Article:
With prevalence estimates ranging from 0.17 to 4.1% in the general population , cervicogenic headache (CGH) is defined as a secondary headache (HA) resulting from a disorder involving any bony of soft-tissue structure of the neck  and represents between 15 and 20% of all chronic HAs . Although the exact underlying mechanisms are not fully understood, evidence shows that CGH could arise from the C1-C2 zygapophyseal joints . As a result, one of the main clinical features of CGH is the loss of mobility during active cervical range of motion (ROM) and hypomobility of the upper cervical spine . This clinical feature is used as a diagnostic criterion by the Cervicogenic Headache International Study Group (CHISG) .
Movement deficits specific to the upper cervical spine can be assessed using the cervical flexion-rotation test (CFRT) , a test that can isolate the rotation movement of the upper cervical spine. Magnetic resonance imaging made it possible to document that a 45o rotation on both side is considered as “normal” range of motion during the CFRT .
As the CFRT demonstrated good validity in the assessment of upper cervical spine mobility deficits , it can be used to support the diagnosis of C1-C2 related CGH. However, as the CFRT informs about movement impairment (versus pain provocation), could it be useful for other purposes, such as treatment guidance, particularly for physical rehabilitation approaches? Yet, before answering this question, we would like to point out two issues associated to the CFRT, one related to the procedures (cut-off) and the second one related to its diagnostic accuracy. Some potential solutions are also proposed and discussed.
Issue n°1: the precision of the cut-off for positive response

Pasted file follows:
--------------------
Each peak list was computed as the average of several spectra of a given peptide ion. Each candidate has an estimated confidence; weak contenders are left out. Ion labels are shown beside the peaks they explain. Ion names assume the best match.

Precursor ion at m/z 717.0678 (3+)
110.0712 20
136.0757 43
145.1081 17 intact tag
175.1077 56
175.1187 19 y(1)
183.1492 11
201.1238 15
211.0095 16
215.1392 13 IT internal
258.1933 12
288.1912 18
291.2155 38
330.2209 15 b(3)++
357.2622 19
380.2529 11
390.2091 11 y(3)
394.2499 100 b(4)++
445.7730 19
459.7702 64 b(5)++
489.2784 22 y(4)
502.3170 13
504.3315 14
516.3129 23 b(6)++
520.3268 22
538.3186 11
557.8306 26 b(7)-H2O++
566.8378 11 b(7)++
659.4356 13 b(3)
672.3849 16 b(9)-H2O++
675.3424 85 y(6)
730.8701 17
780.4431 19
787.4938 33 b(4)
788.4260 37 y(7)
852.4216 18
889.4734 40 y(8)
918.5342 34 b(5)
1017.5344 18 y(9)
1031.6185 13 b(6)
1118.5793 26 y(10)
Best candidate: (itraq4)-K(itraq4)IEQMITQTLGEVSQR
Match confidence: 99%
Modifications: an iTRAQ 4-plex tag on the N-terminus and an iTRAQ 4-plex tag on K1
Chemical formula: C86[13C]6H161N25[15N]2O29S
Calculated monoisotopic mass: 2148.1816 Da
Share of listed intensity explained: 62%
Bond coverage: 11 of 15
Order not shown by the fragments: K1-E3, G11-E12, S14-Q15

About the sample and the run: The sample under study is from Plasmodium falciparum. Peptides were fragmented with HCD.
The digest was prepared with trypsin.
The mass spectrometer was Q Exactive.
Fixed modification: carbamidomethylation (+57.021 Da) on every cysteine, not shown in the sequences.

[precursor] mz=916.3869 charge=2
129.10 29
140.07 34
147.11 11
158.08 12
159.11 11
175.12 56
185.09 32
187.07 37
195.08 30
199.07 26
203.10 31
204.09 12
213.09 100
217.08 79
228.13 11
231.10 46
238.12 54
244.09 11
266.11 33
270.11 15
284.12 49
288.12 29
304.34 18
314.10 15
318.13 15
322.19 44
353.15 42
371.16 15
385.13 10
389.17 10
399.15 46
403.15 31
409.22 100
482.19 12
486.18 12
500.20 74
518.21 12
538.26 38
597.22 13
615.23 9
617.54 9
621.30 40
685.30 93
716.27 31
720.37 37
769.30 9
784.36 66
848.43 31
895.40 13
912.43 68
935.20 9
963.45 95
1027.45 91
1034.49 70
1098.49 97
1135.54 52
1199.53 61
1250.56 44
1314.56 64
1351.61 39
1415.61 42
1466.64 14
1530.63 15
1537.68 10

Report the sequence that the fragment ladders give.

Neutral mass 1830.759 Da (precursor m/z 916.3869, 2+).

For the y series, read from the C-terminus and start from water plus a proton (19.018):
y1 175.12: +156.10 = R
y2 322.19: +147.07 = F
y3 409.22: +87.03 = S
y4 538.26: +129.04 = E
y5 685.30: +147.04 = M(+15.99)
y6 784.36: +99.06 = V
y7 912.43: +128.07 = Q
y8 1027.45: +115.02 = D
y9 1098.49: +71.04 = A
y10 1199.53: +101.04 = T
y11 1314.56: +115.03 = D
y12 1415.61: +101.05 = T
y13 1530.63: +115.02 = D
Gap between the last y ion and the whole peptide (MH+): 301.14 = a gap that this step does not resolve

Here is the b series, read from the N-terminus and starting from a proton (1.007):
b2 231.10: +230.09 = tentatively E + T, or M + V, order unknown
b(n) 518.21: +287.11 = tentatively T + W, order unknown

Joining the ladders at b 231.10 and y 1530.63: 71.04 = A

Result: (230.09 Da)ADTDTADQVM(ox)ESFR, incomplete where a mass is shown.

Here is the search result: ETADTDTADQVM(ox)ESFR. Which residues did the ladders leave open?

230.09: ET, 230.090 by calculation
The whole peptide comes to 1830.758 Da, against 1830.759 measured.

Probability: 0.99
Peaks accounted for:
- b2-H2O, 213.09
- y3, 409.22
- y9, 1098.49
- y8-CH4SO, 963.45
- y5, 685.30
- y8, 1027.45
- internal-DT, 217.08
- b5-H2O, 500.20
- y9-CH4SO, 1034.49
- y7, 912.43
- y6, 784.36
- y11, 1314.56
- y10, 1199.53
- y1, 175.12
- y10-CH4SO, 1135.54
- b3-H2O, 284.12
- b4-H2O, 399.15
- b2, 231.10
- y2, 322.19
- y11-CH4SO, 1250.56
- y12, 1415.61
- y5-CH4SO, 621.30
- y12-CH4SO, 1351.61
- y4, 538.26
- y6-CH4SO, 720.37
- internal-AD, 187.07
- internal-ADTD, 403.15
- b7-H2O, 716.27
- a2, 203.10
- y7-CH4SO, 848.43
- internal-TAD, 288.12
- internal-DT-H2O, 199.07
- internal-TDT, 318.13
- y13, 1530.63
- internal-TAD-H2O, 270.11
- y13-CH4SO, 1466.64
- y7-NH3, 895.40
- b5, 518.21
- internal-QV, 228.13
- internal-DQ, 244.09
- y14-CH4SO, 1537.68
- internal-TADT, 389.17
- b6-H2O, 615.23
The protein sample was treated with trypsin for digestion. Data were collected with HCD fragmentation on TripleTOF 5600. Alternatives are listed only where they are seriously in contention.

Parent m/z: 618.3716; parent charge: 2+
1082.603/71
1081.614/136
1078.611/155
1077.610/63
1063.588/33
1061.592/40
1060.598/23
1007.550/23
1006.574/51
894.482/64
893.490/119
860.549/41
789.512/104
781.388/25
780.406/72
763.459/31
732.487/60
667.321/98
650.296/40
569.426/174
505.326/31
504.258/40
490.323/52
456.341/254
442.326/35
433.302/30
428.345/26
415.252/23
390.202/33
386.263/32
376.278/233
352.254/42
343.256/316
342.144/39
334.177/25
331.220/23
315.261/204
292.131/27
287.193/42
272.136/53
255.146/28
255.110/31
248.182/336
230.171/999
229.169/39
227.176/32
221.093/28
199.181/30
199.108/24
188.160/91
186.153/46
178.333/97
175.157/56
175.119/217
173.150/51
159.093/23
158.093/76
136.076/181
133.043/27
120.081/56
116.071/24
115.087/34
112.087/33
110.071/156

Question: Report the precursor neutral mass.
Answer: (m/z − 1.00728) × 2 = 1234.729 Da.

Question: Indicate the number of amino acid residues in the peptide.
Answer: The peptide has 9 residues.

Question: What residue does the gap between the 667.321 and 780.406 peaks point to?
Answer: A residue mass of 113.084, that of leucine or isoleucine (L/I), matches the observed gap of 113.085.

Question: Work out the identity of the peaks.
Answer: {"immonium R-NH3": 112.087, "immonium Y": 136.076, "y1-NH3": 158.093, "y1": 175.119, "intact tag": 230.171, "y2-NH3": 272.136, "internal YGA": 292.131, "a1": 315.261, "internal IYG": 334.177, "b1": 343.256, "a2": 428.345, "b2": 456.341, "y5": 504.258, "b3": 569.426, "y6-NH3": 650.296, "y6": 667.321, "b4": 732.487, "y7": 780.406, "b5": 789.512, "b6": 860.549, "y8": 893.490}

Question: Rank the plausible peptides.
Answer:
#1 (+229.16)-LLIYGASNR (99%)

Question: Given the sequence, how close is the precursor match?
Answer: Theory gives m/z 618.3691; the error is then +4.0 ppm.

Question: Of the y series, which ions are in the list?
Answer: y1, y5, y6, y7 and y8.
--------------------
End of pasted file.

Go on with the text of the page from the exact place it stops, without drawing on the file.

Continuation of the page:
The CFRT test is considered positive only when movement restrictions are present. However, there are inconsistencies in the cut-off (ROM) to rule on this movement restriction. Yet, significant confounding factors may increase the risk of bias or misinterpretation of CFRT.
1) Influence of pain: performing the CFRT during a painful HA episode might alter the movement response, as pain can clearly inhibit or limit ROM.
2) Age: it was established that CFRT range of motion decreases with age, as 27.9% of the variance of the CFRT could be explained by age alone .
3) Assessment tool: Although eyeball estimation of cervical rotation movement makes the CFRT very “clinician-friendly”, it has measurement errors that might greatly affect the interpretation of the test .
4) Misdiagnosis: Positive CFRT could be found in migraine population. Moreover, chronicization of symptoms increases the rate of positive CFRT in this population. This can lead to misdiagnosis .
Markedly, these confounding factors could affect the cut-off’s accuracy and is likely to overestimate the diagnosis properties of CFRT.
Potential solutions to reduce the influence of these confounding factors include:
1) Promote the use of appropriate measurement devices to enhance measurement precision
We believe that using a valid instrument to measure neck rotation during the CFRT may (i) increase the inherent validity and reliability of the test, (ii) help clinicians to detect more subtle loss of movement and (iii) bring clinically relevant information, to assist the diagnosis and to monitor significant improvements in range of motion following an intervention. Different devices measuring neck range of motion have been validated in previous studies and could be used to measure cervical range of motion while performing the CFRT. These instruments include the CROM device, smartphones applications and, more recently, the EasyAngle (Meloq AB, Stockholm, Sweden) digital goniometer, which have been used to measure ROM during the CFRT . Clearly, the use of a validated tool is essential to minimize measurement error.
2) Consider integrating the symptomatic response to the decision process
As pain is the main symptom of CGH, where the HA can be caused by an impairment of C1/C2 zygapophysial joints, it would be reasonable to assume that the CFRT should reproduce the patient’s typical symptoms (headache). Yet, we found that the reproduction of the patient’s typical pain was used in only one study . The addition of this criteria to the decision process may increase the accuracy of CFRT.